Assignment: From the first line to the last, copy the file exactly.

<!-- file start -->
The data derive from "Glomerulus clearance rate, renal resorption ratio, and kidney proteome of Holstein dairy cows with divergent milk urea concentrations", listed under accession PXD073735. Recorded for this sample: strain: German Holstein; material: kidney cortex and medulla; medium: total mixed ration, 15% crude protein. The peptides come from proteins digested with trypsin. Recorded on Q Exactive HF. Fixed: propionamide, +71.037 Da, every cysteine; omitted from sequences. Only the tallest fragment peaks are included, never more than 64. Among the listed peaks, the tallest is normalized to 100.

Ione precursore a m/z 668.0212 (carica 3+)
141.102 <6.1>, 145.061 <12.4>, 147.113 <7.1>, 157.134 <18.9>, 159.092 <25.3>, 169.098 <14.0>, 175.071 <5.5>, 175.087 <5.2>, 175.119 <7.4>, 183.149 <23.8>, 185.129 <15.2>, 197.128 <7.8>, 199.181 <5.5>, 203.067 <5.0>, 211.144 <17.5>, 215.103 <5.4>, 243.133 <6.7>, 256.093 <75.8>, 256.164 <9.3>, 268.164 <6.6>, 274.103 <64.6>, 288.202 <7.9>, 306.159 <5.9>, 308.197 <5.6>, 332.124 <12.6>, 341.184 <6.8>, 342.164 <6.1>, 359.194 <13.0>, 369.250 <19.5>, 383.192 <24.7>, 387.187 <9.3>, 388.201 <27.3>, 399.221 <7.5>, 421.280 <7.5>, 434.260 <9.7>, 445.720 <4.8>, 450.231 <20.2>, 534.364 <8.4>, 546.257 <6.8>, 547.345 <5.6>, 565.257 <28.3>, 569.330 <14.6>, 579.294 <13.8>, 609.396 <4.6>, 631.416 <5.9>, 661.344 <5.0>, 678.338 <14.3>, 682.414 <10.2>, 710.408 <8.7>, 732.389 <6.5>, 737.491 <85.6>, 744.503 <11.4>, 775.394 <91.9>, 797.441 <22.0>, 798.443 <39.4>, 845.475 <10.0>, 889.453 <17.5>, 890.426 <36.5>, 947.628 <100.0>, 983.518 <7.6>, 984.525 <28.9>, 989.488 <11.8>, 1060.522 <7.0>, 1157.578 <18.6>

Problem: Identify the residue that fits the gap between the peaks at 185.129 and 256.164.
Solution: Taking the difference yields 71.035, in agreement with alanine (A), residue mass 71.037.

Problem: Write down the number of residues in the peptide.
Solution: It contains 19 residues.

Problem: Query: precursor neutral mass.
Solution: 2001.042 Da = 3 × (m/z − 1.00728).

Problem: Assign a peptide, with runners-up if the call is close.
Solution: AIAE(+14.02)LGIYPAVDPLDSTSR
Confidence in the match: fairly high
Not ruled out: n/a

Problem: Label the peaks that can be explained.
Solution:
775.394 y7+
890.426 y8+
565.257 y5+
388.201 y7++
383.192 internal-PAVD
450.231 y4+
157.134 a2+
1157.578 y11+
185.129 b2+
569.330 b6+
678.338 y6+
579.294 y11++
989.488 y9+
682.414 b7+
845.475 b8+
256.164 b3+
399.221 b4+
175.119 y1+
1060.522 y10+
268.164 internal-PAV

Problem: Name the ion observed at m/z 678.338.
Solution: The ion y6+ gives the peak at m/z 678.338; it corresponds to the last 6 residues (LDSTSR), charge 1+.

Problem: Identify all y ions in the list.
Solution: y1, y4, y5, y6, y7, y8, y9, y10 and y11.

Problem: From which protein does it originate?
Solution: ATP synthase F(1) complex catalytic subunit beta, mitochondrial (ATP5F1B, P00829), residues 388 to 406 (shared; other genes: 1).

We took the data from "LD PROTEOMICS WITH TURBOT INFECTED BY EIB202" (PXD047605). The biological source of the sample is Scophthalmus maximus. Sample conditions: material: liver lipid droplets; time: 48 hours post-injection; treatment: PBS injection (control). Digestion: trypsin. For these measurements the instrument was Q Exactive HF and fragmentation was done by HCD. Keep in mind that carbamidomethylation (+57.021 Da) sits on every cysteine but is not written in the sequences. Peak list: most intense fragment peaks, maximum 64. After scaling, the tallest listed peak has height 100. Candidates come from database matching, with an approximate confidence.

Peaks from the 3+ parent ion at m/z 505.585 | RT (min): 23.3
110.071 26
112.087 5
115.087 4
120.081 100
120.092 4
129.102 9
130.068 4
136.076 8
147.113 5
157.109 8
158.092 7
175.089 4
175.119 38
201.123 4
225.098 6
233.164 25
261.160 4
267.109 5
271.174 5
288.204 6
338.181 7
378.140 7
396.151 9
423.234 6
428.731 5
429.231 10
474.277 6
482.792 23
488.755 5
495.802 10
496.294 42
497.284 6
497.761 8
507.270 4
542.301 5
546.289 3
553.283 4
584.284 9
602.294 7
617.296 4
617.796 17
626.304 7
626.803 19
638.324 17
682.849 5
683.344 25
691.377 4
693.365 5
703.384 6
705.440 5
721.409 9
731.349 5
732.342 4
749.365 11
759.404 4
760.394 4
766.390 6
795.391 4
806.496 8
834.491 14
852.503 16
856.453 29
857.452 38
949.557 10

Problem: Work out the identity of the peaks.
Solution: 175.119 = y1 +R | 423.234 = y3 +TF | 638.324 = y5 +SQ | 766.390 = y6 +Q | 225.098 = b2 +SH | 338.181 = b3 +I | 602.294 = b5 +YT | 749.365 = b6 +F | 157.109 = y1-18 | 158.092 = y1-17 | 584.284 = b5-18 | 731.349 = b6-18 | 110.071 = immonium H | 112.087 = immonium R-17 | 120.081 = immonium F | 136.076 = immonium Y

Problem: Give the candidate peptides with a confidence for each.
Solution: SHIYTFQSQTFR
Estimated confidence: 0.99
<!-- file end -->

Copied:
The data derive from "Glomerulus clearance rate, renal resorption ratio, and kidney proteome of Holstein dairy cows with divergent milk urea concentrations", listed under accession PXD073735. Recorded for this sample: strain: German Holstein; material: kidney cortex and medulla; medium: total mixed ration, 15% crude protein. The peptides come from proteins digested with trypsin. Recorded on Q Exactive HF. Fixed: propionamide, +71.037 Da, every cysteine; omitted from sequences. Only the tallest fragment peaks are included, never more than 64. Among the listed peaks, the tallest is normalized to 100.

Ione precursore a m/z 668.0212 (carica 3+)
141.102 <6.1>, 145.061 <12.4>, 147.113 <7.1>, 157.134 <18.9>, 159.092 <25.3>, 169.098 <14.0>, 175.071 <5.5>, 175.087 <5.2>, 175.119 <7.4>, 183.149 <23.8>, 185.129 <15.2>, 197.128 <7.8>, 199.181 <5.5>, 203.067 <5.0>, 211.144 <17.5>, 215.103 <5.4>, 243.133 <6.7>, 256.093 <75.8>, 256.164 <9.3>, 268.164 <6.6>, 274.103 <64.6>, 288.202 <7.9>, 306.159 <5.9>, 308.197 <5.6>, 332.124 <12.6>, 341.184 <6.8>, 342.164 <6.1>, 359.194 <13.0>, 369.250 <19.5>, 383.192 <24.7>, 387.187 <9.3>, 388.201 <27.3>, 399.221 <7.5>, 421.280 <7.5>, 434.260 <9.7>, 445.720 <4.8>, 450.231 <20.2>, 534.364 <8.4>, 546.257 <6.8>, 547.345 <5.6>, 565.257 <28.3>, 569.330 <14.6>, 579.294 <13.8>, 609.396 <4.6>, 631.416 <5.9>, 661.344 <5.0>, 678.338 <14.3>, 682.414 <10.2>, 710.408 <8.7>, 732.389 <6.5>, 737.491 <85.6>, 744.503 <11.4>, 775.394 <91.9>, 797.441 <22.0>, 798.443 <39.4>, 845.475 <10.0>, 889.453 <17.5>, 890.426 <36.5>, 947.628 <100.0>, 983.518 <7.6>, 984.525 <28.9>, 989.488 <11.8>, 1060.522 <7.0>, 1157.578 <18.6>

Problem: Identify the residue that fits the gap between the peaks at 185.129 and 256.164.
Solution: Taking the difference yields 71.035, in agreement with alanine (A), residue mass 71.037.

Problem: Write down the number of residues in the peptide.
Solution: It contains 19 residues.

Problem: Query: precursor neutral mass.
Solution: 2001.042 Da = 3 × (m/z − 1.00728).

Problem: Assign a peptide, with runners-up if the call is close.
Solution: AIAE(+14.02)LGIYPAVDPLDSTSR
Confidence in the match: fairly high
Not ruled out: n/a

Problem: Label the peaks that can be explained.
Solution:
775.394 y7+
890.426 y8+
565.257 y5+
388.201 y7++
383.192 internal-PAVD
450.231 y4+
157.134 a2+
1157.578 y11+
185.129 b2+
569.330 b6+
678.338 y6+
579.294 y11++
989.488 y9+
682.414 b7+
845.475 b8+
256.164 b3+
399.221 b4+
175.119 y1+
1060.522 y10+
268.164 internal-PAV

Problem: Name the ion observed at m/z 678.338.
Solution: The ion y6+ gives the peak at m/z 678.338; it corresponds to the last 6 residues (LDSTSR), charge 1+.

Problem: Identify all y ions in the list.
Solution: y1, y4, y5, y6, y7, y8, y9, y10 and y11.

Problem: From which protein does it originate?
Solution: ATP synthase F(1) complex catalytic subunit beta, mitochondrial (ATP5F1B, P00829), residues 388 to 406 (shared; other genes: 1).

We took the data from "LD PROTEOMICS WITH TURBOT INFECTED BY EIB202" (PXD047605). The biological source of the sample is Scophthalmus maximus. Sample conditions: material: liver lipid droplets; time: 48 hours post-injection; treatment: PBS injection (control). Digestion: trypsin. For these measurements the instrument was Q Exactive HF and fragmentation was done by HCD. Keep in mind that carbamidomethylation (+57.021 Da) sits on every cysteine but is not written in the sequences. Peak list: most intense fragment peaks, maximum 64. After scaling, the tallest listed peak has height 100. Candidates come from database matching, with an approximate confidence.

Peaks from the 3+ parent ion at m/z 505.585 | RT (min): 23.3
110.071 26
112.087 5
115.087 4
120.081 100
120.092 4
129.102 9
130.068 4
136.076 8
147.113 5
157.109 8
158.092 7
175.089 4
175.119 38
201.123 4
225.098 6
233.164 25
261.160 4
267.109 5
271.174 5
288.204 6
338.181 7
378.140 7
396.151 9
423.234 6
428.731 5
429.231 10
474.277 6
482.792 23
488.755 5
495.802 10
496.294 42
497.284 6
497.761 8
507.270 4
542.301 5
546.289 3
553.283 4
584.284 9
602.294 7
617.296 4
617.796 17
626.304 7
626.803 19
638.324 17
682.849 5
683.344 25
691.377 4
693.365 5
703.384 6
705.440 5
721.409 9
731.349 5
732.342 4
749.365 11
759.404 4
760.394 4
766.390 6
795.391 4
806.496 8
834.491 14
852.503 16
856.453 29
857.452 38
949.557 10

Problem: Work out the identity of the peaks.
Solution: 175.119 = y1 +R | 423.234 = y3 +TF | 638.324 = y5 +SQ | 766.390 = y6 +Q | 225.098 = b2 +SH | 338.181 = b3 +I | 602.294 = b5 +YT | 749.365 = b6 +F | 157.109 = y1-18 | 158.092 = y1-17 | 584.284 = b5-18 | 731.349 = b6-18 | 110.071 = immonium H | 112.087 = immonium R-17 | 120.081 = immonium F | 136.076 = immonium Y

Problem: Give the candidate peptides with a confidence for each.
Solution: SHIYTFQSQTFR
Estimated confidence: 0.99